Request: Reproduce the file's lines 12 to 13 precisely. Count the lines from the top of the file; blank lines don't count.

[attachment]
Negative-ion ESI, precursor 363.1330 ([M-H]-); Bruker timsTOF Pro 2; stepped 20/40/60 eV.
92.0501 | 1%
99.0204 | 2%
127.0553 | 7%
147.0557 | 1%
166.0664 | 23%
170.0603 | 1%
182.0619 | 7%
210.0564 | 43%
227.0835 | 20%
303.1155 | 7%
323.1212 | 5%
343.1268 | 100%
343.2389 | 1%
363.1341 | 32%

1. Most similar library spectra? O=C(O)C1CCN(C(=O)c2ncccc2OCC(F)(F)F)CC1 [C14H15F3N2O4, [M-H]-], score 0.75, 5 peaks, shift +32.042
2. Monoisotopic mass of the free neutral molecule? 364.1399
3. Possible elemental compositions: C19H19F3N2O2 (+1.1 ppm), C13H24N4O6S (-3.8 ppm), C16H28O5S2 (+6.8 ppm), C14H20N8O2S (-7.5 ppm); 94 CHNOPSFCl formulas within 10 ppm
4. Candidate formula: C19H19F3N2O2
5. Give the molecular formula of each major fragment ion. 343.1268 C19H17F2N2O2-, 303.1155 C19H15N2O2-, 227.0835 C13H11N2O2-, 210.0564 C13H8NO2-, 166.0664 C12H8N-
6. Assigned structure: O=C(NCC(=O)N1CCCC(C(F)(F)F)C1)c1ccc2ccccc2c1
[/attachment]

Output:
323.1212 | 5%
343.1268 | 100%